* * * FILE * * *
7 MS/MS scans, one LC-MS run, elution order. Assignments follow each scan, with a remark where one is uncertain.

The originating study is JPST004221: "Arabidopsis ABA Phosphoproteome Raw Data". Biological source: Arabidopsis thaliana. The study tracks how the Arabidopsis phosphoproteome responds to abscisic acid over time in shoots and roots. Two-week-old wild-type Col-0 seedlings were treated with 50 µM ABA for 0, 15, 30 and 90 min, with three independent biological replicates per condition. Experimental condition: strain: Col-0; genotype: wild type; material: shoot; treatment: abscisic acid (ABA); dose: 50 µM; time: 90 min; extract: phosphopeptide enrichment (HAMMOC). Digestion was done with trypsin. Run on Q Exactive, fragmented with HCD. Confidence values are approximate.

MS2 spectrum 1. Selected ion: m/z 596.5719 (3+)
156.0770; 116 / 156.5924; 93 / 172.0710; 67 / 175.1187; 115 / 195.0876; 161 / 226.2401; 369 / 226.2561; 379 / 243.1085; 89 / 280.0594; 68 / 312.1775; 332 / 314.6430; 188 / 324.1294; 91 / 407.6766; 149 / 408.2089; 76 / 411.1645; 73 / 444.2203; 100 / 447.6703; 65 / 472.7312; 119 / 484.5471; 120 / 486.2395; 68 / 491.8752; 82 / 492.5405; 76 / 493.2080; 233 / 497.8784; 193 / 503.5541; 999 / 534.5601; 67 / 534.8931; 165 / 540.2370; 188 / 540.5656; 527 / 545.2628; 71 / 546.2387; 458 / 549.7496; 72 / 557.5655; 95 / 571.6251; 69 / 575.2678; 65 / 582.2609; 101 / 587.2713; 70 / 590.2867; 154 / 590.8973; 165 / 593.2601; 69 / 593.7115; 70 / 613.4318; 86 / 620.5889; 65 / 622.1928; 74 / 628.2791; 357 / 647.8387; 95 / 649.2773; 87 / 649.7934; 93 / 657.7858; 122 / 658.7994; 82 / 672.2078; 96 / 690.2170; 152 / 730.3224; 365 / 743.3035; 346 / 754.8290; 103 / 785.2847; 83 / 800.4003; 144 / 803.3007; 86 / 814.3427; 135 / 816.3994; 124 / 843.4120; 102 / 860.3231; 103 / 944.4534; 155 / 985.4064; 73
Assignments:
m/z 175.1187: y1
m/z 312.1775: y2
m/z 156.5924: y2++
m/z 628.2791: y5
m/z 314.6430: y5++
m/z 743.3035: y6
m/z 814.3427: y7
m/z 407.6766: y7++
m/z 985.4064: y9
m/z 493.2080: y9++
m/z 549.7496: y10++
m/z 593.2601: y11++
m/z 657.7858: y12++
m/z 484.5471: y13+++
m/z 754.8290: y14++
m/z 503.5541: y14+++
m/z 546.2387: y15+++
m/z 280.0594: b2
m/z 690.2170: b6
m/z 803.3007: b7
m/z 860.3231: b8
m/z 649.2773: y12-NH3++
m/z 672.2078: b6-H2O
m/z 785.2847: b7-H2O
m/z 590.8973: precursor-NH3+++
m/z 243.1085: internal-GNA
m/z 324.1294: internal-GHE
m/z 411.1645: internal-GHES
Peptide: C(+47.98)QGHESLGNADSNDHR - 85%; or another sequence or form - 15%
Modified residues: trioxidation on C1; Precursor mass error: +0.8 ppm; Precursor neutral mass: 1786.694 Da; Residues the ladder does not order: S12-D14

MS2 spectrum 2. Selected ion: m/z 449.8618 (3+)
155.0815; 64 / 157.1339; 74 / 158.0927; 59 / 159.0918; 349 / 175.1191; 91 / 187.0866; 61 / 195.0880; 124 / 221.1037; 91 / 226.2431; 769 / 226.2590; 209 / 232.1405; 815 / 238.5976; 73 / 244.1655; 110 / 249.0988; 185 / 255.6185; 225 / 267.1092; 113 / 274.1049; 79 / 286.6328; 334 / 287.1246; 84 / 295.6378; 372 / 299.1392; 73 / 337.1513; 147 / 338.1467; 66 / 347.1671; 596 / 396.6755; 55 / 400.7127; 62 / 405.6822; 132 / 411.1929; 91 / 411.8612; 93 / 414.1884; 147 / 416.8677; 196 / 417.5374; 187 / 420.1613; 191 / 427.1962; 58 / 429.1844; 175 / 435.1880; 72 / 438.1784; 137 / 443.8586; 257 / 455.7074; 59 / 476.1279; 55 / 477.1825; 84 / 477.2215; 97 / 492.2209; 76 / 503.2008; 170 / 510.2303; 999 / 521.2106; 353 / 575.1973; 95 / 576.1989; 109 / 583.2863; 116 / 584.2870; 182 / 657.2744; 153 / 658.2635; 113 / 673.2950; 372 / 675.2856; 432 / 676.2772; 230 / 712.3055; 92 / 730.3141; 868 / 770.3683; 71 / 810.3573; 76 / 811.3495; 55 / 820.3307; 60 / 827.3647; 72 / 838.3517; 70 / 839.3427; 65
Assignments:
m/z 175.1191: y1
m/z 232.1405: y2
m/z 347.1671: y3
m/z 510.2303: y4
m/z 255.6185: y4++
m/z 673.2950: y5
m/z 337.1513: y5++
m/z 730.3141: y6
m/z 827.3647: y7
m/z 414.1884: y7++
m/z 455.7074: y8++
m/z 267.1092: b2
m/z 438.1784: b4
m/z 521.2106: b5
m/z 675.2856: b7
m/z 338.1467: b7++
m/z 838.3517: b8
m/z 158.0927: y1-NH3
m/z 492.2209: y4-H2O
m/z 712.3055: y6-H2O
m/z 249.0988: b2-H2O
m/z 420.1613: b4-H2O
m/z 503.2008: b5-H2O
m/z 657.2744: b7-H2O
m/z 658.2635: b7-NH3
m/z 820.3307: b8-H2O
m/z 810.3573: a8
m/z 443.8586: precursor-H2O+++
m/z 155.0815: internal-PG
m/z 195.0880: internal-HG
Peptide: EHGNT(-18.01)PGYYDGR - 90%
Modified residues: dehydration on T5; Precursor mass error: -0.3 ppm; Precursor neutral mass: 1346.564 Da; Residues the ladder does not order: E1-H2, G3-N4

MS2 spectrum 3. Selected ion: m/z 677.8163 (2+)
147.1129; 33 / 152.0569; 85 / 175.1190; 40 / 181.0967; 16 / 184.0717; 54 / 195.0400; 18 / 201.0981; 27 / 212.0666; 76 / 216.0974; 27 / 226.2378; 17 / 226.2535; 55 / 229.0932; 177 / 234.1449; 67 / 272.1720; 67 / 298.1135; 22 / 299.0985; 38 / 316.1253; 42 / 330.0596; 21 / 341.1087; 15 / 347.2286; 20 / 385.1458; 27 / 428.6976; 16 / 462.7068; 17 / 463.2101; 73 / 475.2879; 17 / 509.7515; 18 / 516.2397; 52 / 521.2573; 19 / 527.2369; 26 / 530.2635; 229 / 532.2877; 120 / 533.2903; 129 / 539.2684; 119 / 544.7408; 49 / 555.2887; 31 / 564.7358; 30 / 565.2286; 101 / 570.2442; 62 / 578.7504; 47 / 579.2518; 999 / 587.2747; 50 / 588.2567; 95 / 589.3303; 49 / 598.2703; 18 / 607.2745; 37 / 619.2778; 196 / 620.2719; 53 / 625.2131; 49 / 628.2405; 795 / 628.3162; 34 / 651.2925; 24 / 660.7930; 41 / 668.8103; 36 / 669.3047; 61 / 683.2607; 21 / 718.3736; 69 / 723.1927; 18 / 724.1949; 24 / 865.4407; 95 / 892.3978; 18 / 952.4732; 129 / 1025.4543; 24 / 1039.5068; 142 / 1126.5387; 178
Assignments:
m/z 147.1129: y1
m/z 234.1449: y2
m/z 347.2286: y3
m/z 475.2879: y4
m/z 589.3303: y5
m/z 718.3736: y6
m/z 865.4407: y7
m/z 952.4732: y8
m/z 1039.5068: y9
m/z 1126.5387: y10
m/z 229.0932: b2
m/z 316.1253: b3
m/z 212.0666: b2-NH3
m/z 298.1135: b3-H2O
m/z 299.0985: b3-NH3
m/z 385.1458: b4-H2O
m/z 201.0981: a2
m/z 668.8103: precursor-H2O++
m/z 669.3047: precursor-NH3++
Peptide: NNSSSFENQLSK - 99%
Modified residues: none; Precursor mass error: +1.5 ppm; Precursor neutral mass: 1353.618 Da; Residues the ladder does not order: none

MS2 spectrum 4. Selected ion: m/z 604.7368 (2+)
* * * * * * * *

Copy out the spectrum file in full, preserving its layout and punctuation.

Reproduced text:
7 MS/MS scans, one LC-MS run, elution order. Assignments follow each scan, with a remark where one is uncertain.

The originating study is JPST004221: "Arabidopsis ABA Phosphoproteome Raw Data". Biological source: Arabidopsis thaliana. The study tracks how the Arabidopsis phosphoproteome responds to abscisic acid over time in shoots and roots. Two-week-old wild-type Col-0 seedlings were treated with 50 µM ABA for 0, 15, 30 and 90 min, with three independent biological replicates per condition. Experimental condition: strain: Col-0; genotype: wild type; material: shoot; treatment: abscisic acid (ABA); dose: 50 µM; time: 90 min; extract: phosphopeptide enrichment (HAMMOC). Digestion was done with trypsin. Run on Q Exactive, fragmented with HCD. Confidence values are approximate.

MS2 spectrum 1. Selected ion: m/z 596.5719 (3+)
156.0770; 116 / 156.5924; 93 / 172.0710; 67 / 175.1187; 115 / 195.0876; 161 / 226.2401; 369 / 226.2561; 379 / 243.1085; 89 / 280.0594; 68 / 312.1775; 332 / 314.6430; 188 / 324.1294; 91 / 407.6766; 149 / 408.2089; 76 / 411.1645; 73 / 444.2203; 100 / 447.6703; 65 / 472.7312; 119 / 484.5471; 120 / 486.2395; 68 / 491.8752; 82 / 492.5405; 76 / 493.2080; 233 / 497.8784; 193 / 503.5541; 999 / 534.5601; 67 / 534.8931; 165 / 540.2370; 188 / 540.5656; 527 / 545.2628; 71 / 546.2387; 458 / 549.7496; 72 / 557.5655; 95 / 571.6251; 69 / 575.2678; 65 / 582.2609; 101 / 587.2713; 70 / 590.2867; 154 / 590.8973; 165 / 593.2601; 69 / 593.7115; 70 / 613.4318; 86 / 620.5889; 65 / 622.1928; 74 / 628.2791; 357 / 647.8387; 95 / 649.2773; 87 / 649.7934; 93 / 657.7858; 122 / 658.7994; 82 / 672.2078; 96 / 690.2170; 152 / 730.3224; 365 / 743.3035; 346 / 754.8290; 103 / 785.2847; 83 / 800.4003; 144 / 803.3007; 86 / 814.3427; 135 / 816.3994; 124 / 843.4120; 102 / 860.3231; 103 / 944.4534; 155 / 985.4064; 73
Assignments:
m/z 175.1187: y1
m/z 312.1775: y2
m/z 156.5924: y2++
m/z 628.2791: y5
m/z 314.6430: y5++
m/z 743.3035: y6
m/z 814.3427: y7
m/z 407.6766: y7++
m/z 985.4064: y9
m/z 493.2080: y9++
m/z 549.7496: y10++
m/z 593.2601: y11++
m/z 657.7858: y12++
m/z 484.5471: y13+++
m/z 754.8290: y14++
m/z 503.5541: y14+++
m/z 546.2387: y15+++
m/z 280.0594: b2
m/z 690.2170: b6
m/z 803.3007: b7
m/z 860.3231: b8
m/z 649.2773: y12-NH3++
m/z 672.2078: b6-H2O
m/z 785.2847: b7-H2O
m/z 590.8973: precursor-NH3+++
m/z 243.1085: internal-GNA
m/z 324.1294: internal-GHE
m/z 411.1645: internal-GHES
Peptide: C(+47.98)QGHESLGNADSNDHR - 85%; or another sequence or form - 15%
Modified residues: trioxidation on C1; Precursor mass error: +0.8 ppm; Precursor neutral mass: 1786.694 Da; Residues the ladder does not order: S12-D14

MS2 spectrum 2. Selected ion: m/z 449.8618 (3+)
155.0815; 64 / 157.1339; 74 / 158.0927; 59 / 159.0918; 349 / 175.1191; 91 / 187.0866; 61 / 195.0880; 124 / 221.1037; 91 / 226.2431; 769 / 226.2590; 209 / 232.1405; 815 / 238.5976; 73 / 244.1655; 110 / 249.0988; 185 / 255.6185; 225 / 267.1092; 113 / 274.1049; 79 / 286.6328; 334 / 287.1246; 84 / 295.6378; 372 / 299.1392; 73 / 337.1513; 147 / 338.1467; 66 / 347.1671; 596 / 396.6755; 55 / 400.7127; 62 / 405.6822; 132 / 411.1929; 91 / 411.8612; 93 / 414.1884; 147 / 416.8677; 196 / 417.5374; 187 / 420.1613; 191 / 427.1962; 58 / 429.1844; 175 / 435.1880; 72 / 438.1784; 137 / 443.8586; 257 / 455.7074; 59 / 476.1279; 55 / 477.1825; 84 / 477.2215; 97 / 492.2209; 76 / 503.2008; 170 / 510.2303; 999 / 521.2106; 353 / 575.1973; 95 / 576.1989; 109 / 583.2863; 116 / 584.2870; 182 / 657.2744; 153 / 658.2635; 113 / 673.2950; 372 / 675.2856; 432 / 676.2772; 230 / 712.3055; 92 / 730.3141; 868 / 770.3683; 71 / 810.3573; 76 / 811.3495; 55 / 820.3307; 60 / 827.3647; 72 / 838.3517; 70 / 839.3427; 65
Assignments:
m/z 175.1191: y1
m/z 232.1405: y2
m/z 347.1671: y3
m/z 510.2303: y4
m/z 255.6185: y4++
m/z 673.2950: y5
m/z 337.1513: y5++
m/z 730.3141: y6
m/z 827.3647: y7
m/z 414.1884: y7++
m/z 455.7074: y8++
m/z 267.1092: b2
m/z 438.1784: b4
m/z 521.2106: b5
m/z 675.2856: b7
m/z 338.1467: b7++
m/z 838.3517: b8
m/z 158.0927: y1-NH3
m/z 492.2209: y4-H2O
m/z 712.3055: y6-H2O
m/z 249.0988: b2-H2O
m/z 420.1613: b4-H2O
m/z 503.2008: b5-H2O
m/z 657.2744: b7-H2O
m/z 658.2635: b7-NH3
m/z 820.3307: b8-H2O
m/z 810.3573: a8
m/z 443.8586: precursor-H2O+++
m/z 155.0815: internal-PG
m/z 195.0880: internal-HG
Peptide: EHGNT(-18.01)PGYYDGR - 90%
Modified residues: dehydration on T5; Precursor mass error: -0.3 ppm; Precursor neutral mass: 1346.564 Da; Residues the ladder does not order: E1-H2, G3-N4

MS2 spectrum 3. Selected ion: m/z 677.8163 (2+)
147.1129; 33 / 152.0569; 85 / 175.1190; 40 / 181.0967; 16 / 184.0717; 54 / 195.0400; 18 / 201.0981; 27 / 212.0666; 76 / 216.0974; 27 / 226.2378; 17 / 226.2535; 55 / 229.0932; 177 / 234.1449; 67 / 272.1720; 67 / 298.1135; 22 / 299.0985; 38 / 316.1253; 42 / 330.0596; 21 / 341.1087; 15 / 347.2286; 20 / 385.1458; 27 / 428.6976; 16 / 462.7068; 17 / 463.2101; 73 / 475.2879; 17 / 509.7515; 18 / 516.2397; 52 / 521.2573; 19 / 527.2369; 26 / 530.2635; 229 / 532.2877; 120 / 533.2903; 129 / 539.2684; 119 / 544.7408; 49 / 555.2887; 31 / 564.7358; 30 / 565.2286; 101 / 570.2442; 62 / 578.7504; 47 / 579.2518; 999 / 587.2747; 50 / 588.2567; 95 / 589.3303; 49 / 598.2703; 18 / 607.2745; 37 / 619.2778; 196 / 620.2719; 53 / 625.2131; 49 / 628.2405; 795 / 628.3162; 34 / 651.2925; 24 / 660.7930; 41 / 668.8103; 36 / 669.3047; 61 / 683.2607; 21 / 718.3736; 69 / 723.1927; 18 / 724.1949; 24 / 865.4407; 95 / 892.3978; 18 / 952.4732; 129 / 1025.4543; 24 / 1039.5068; 142 / 1126.5387; 178
Assignments:
m/z 147.1129: y1
m/z 234.1449: y2
m/z 347.2286: y3
m/z 475.2879: y4
m/z 589.3303: y5
m/z 718.3736: y6
m/z 865.4407: y7
m/z 952.4732: y8
m/z 1039.5068: y9
m/z 1126.5387: y10
m/z 229.0932: b2
m/z 316.1253: b3
m/z 212.0666: b2-NH3
m/z 298.1135: b3-H2O
m/z 299.0985: b3-NH3
m/z 385.1458: b4-H2O
m/z 201.0981: a2
m/z 668.8103: precursor-H2O++
m/z 669.3047: precursor-NH3++
Peptide: NNSSSFENQLSK - 99%
Modified residues: none; Precursor mass error: +1.5 ppm; Precursor neutral mass: 1353.618 Da; Residues the ladder does not order: none

MS2 spectrum 4. Selected ion: m/z 604.7368 (2+)